Stern & Propeller

Macaulay — Stern Image #1

Here are some sketches from the stern–the business end of the United States. In number 1, I’m just trying to get the scale of everything right as I show some of the key elements such as the propellers, bossings, and rudder. The bossing is the wing-like structure that supports the propeller shaft. Since there are two propellers on each side of the ship, there are also two bossings on each side. The structure is partly disassembled here to show some of the subassemblies that make up the structure around the rudder. The space between the steel plates, depending on exactly where they are, is filled either with seawater or fuel oil.

Macaulay — Stern Image #2

In sketch number 2, you can see some of the sections of one of the bossings. The end piece, the one that looks a little like a jet engine, is the stern tube. The propeller shaft projects from the sterntube to receive its propeller. The pieces of framework that carry the weight of the shaft, propeller, and bossing plates are called spectacle frames. It probably looks like I draw these things over and over. The reason is I do draw these things over and over until I either convince myself I understand what I’m looking at and how it all goes together or I just lose interest.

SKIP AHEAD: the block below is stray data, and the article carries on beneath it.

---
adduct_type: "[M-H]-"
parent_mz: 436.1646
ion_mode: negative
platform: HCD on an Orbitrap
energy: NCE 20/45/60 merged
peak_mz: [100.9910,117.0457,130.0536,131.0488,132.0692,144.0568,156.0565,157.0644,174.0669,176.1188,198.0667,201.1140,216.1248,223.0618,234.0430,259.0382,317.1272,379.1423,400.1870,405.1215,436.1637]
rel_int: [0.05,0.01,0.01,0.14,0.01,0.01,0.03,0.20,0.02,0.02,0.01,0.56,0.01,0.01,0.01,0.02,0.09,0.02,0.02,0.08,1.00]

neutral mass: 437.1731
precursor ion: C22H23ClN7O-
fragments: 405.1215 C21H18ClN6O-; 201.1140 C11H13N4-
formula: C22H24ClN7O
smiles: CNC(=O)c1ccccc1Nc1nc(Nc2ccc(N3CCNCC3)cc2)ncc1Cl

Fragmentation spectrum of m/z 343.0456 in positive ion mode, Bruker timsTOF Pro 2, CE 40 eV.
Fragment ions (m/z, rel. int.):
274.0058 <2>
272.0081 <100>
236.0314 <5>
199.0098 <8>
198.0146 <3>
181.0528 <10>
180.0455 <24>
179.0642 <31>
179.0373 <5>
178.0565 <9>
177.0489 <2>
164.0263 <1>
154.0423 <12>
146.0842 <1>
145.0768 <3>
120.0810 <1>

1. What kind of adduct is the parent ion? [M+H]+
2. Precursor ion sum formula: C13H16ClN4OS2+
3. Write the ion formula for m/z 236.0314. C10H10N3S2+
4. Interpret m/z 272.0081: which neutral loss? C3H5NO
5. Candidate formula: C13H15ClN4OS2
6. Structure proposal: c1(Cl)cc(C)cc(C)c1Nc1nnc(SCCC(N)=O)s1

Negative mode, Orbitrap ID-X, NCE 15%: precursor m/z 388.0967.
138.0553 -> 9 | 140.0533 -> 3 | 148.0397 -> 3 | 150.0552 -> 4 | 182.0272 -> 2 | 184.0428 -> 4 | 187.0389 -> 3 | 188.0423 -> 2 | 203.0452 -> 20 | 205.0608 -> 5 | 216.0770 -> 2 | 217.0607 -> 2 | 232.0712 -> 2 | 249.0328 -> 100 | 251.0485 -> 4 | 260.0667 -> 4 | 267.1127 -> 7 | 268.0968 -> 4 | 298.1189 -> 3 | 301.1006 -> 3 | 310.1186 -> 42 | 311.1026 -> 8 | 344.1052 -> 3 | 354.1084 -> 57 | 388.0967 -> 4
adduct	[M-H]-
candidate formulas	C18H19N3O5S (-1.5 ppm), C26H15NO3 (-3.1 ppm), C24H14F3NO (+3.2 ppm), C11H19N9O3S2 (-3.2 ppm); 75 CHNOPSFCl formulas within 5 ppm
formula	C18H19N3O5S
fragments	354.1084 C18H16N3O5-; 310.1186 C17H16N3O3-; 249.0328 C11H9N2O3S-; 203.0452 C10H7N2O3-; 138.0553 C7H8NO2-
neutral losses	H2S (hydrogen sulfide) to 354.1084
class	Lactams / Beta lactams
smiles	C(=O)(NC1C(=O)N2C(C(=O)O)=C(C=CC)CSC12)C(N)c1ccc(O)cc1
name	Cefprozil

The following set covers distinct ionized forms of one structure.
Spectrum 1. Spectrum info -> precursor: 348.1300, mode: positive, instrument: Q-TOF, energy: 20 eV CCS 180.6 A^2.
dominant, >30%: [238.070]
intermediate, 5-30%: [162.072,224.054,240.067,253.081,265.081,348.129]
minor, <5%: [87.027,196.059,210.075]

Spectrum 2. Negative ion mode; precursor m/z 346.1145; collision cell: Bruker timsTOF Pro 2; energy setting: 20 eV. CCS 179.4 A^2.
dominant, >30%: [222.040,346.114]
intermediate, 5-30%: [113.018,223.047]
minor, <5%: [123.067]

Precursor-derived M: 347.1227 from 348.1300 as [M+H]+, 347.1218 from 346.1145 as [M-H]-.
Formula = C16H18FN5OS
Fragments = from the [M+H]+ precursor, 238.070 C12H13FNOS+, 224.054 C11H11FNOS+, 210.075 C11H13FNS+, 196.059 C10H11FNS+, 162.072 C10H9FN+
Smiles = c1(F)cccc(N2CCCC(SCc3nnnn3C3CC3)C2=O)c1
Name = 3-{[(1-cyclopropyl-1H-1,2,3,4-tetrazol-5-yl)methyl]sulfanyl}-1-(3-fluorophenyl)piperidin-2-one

Macaulay — Stern Image #3

In sketch number 3,we have a finished view of the five bladed, port side, aft propeller ( I hope you’re impressed with the specificity of that last phrase-I’ve practiced it a lot). It is not unlike, in fact it’s identical to the propeller that now appears on a tee shirt and seems to be weightless. Why not? These cast objects really are pieces of sculpture. Beautifully finished. My favorite so far is still attached to a piece of shafting and is displayed outside the Mariners Museum in Newport News, Virginia. Worth the trip just for the screws that hold the pieces together. The screw driver must be enormous!

—David Macaulay